Someshvara had two half-brothers: Vigraharaja IV and Jagaddeva. His father Arnoraja was succeeded by Jagaddeva and then Vigraharaja IV. The next two rulers were Vigraharaja's son Aparagangeya and Jagaddeva's son Prithviraja II. According to Prithviraja Vijaya, the Chahamana ministers recalled Someshvara from the Chaulukya court after the death of his nephew Prithviraja II. Someshvara came to the Chahamana capital Ajmer with his family, and became the new king.
According to the Bijolia inscription, he assumed the title Pratapalankeshvara. Two of his ministers, a father-son duo named Skanda and Sodha, were Gujarati Nagar Brahmins. They probably accompanied him from Gujarat to Ajmer at the time of his ascension.
Five inscriptions from Someshvara's reign have been discovered so far. These inscriptions are dated between 1169 CE and 1177 CE (1226-1234 VS). They have been found at Amalda (or Anvalda), Bijolia, Dhod, and Rewasa.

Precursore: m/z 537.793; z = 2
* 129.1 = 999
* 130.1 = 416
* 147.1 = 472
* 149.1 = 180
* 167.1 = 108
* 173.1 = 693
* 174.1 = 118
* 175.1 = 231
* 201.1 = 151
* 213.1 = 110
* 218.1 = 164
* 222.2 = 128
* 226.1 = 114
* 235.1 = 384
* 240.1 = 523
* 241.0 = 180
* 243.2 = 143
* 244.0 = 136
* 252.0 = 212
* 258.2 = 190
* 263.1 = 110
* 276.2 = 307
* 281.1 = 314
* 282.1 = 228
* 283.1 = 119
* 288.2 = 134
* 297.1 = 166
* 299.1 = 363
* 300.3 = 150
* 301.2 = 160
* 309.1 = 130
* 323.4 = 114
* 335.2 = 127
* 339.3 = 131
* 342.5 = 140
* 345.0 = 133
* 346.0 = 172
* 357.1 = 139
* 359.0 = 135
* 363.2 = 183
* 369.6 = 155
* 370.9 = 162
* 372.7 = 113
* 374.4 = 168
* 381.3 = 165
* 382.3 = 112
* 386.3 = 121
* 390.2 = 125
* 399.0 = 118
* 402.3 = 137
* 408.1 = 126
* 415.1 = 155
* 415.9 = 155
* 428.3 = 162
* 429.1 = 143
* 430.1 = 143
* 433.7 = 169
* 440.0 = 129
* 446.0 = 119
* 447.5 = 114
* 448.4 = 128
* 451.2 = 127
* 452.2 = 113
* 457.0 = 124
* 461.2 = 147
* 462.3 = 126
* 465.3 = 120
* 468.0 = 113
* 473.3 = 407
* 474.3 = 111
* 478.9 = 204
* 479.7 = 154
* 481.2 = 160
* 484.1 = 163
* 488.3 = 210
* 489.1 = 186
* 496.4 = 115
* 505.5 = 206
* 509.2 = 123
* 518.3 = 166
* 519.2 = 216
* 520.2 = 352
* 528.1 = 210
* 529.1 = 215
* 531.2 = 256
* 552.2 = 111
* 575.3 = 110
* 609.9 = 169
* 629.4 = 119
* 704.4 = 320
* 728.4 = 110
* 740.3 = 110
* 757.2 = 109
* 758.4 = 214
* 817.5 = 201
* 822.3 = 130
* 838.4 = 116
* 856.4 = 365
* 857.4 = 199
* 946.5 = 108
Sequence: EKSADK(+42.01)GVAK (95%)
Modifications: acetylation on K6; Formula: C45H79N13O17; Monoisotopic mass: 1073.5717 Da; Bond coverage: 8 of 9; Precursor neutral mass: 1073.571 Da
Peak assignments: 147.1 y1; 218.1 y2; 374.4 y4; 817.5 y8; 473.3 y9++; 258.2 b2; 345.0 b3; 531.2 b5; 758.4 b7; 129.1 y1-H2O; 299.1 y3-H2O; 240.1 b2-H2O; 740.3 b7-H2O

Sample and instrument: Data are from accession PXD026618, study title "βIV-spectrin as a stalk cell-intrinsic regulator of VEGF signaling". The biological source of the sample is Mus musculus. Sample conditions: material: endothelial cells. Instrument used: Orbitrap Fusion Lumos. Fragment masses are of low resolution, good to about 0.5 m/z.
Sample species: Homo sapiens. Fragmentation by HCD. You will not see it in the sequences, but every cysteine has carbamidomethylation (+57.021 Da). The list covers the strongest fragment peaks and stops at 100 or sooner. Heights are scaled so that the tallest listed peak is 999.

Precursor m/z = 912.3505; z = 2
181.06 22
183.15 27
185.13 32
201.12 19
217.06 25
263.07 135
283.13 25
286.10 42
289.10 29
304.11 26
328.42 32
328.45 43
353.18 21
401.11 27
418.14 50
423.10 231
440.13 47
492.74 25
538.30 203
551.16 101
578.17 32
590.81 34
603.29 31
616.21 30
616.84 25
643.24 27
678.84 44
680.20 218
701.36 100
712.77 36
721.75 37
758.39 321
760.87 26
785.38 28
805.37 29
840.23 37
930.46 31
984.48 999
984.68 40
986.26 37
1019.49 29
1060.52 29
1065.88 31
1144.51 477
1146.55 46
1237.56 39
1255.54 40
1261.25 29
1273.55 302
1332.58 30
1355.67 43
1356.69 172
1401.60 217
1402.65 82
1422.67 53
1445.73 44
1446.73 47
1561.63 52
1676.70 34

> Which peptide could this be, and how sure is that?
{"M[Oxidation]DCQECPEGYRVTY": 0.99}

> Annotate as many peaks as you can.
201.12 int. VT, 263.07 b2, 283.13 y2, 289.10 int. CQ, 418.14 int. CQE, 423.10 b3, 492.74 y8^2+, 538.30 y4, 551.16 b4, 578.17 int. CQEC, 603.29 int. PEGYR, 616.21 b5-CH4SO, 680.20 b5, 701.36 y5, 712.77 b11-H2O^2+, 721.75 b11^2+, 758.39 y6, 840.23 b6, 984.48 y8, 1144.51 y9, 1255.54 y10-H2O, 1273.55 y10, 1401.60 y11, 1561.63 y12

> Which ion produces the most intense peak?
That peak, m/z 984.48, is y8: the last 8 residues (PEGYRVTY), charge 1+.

According to Prithviraja-Vijaya, Someshvara established a town at the place where the palaces of his brother Vigraharaja IV were located. He named this town after his father. Close to the temples commissioned by Vigraharaja IV, he also commissioned a taller temple dedicated to Vaidyanatha (an aspect of Shiva). The temple also had images of Brahma and Vishnu. This temple housed an effigy of him and his father on horseback. He also commissioned four other temples in Ajmer, one of which was dedicated to Tripurusha. Although he was a Shaivite, he was tolerant towards Jains, as indicated by his grant of the Revna village to a Parshvanatha temple.
He issued Tomara-style copper coins that bear the name Shri Someshvara-deva with the picture of a horse on one side; and the legend Ashavari Shri-Samanta-deva with the picture of a humped bull on the other side. His son Prithivraja III also issued similar coins. These coins were inspired by the Tomara bull-and-horseman coins featuring the legend Shri Samanta-deva. The Chahamanas succeeded the Tomaras in Delhi, which resulted in this imitated coinage.